City seeks bids on west-side properties


Baltimore development officials hope to give the revitalization of downtown's west side a boost by offering seven mostly vacant properties for redevelopment.

The Baltimore Development Corp. yesterday requested proposals from developers for seven scattered sites in the once-struggling neighborhood. Since the city adopted an urban renewal plan in 1999, the Hippodrome Theater has been refurbished, and private developers have built new and redeveloped apartments, offices and shops.

The first condominiums are under construction in the Rombro Building, a converted garment factory.

The seven sites offered by the city, including six vacant or partially vacant buildings, one vacant lot and a parking lot, all are near planned redevelopment projects or in blocks where new private investment is occurring, said Kathy Robertson, director of the West Side Initiative for the BDC. The timing is right to offer the city-owned properties because of the increase in private investment in the neighborhood, Robertson said.

The city has not issued requests for proposals in the renewal district since 2003, when the city awarded development of the "superblock" at Lexington Street and Park Avenue to a New York-based developer for a mixed-use project.

In yesterday's request, the city said it is seeking proposals to rehab the buildings or construct new buildings for a mix of uses, such as housing, offices or shops, and plans to sell the buildings to developers.

"We don't want to limit the possibilities, but we want to see life on the first floor and that the entire building is renovated," Robertson said. "We want to let the development community determine the marketability of those properties."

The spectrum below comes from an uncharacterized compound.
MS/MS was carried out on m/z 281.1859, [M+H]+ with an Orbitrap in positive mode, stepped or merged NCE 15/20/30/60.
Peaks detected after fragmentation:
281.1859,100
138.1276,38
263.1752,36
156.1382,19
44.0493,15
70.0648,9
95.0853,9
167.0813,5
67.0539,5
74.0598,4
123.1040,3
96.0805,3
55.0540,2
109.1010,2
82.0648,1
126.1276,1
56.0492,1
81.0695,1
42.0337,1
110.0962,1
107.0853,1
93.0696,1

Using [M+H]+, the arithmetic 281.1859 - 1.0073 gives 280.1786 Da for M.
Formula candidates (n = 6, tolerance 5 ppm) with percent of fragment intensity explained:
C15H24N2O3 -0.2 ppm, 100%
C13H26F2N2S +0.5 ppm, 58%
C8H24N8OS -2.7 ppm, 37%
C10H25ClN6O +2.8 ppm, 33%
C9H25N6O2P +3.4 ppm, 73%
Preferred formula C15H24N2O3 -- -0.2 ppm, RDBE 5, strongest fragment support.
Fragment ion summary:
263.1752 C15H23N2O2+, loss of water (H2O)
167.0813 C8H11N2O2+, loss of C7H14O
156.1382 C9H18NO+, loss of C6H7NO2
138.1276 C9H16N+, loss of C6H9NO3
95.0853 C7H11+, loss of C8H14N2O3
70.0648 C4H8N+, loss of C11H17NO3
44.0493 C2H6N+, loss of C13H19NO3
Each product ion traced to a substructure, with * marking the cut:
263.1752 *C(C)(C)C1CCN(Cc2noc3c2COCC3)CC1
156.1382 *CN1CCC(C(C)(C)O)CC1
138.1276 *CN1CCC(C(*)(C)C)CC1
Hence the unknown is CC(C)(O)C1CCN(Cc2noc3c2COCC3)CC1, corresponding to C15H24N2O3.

The city purchased four of the vacant buildings in separate transactions since 1999 for $898,000, according to the request for proposals. Those include 612 N. Howard St., a vacant three-story building; 121 N. Greene St. , a vacant four-story building; and 324 Park Ave., two adjacent, vacant three-story buildings with fire damage.

The city also purchased two properties through tax sale foreclosures in 2005: 213 W. Mulberry St., a vacant lot, and 210 W. Pleasant St., a parking lot. Appraisals are pending on those properties.

All parcels are part of the Market Center Urban Renewal Area, bounded by Cathedral and Liberty streets to the east, Pratt Street to the south and Martin Luther King Jr. Boulevard to the north and west.

One of the vacant two story buildings, at 313 W. Franklin St., is next to the St. James project, which will be market-rate apartments. A partially vacant, seven-story building at 200 W. Saratoga St. is around the corner from 324 Park Ave.; both are close to private development of shops and offices under way in the 300 block of Park.

Developer bids are due July 7.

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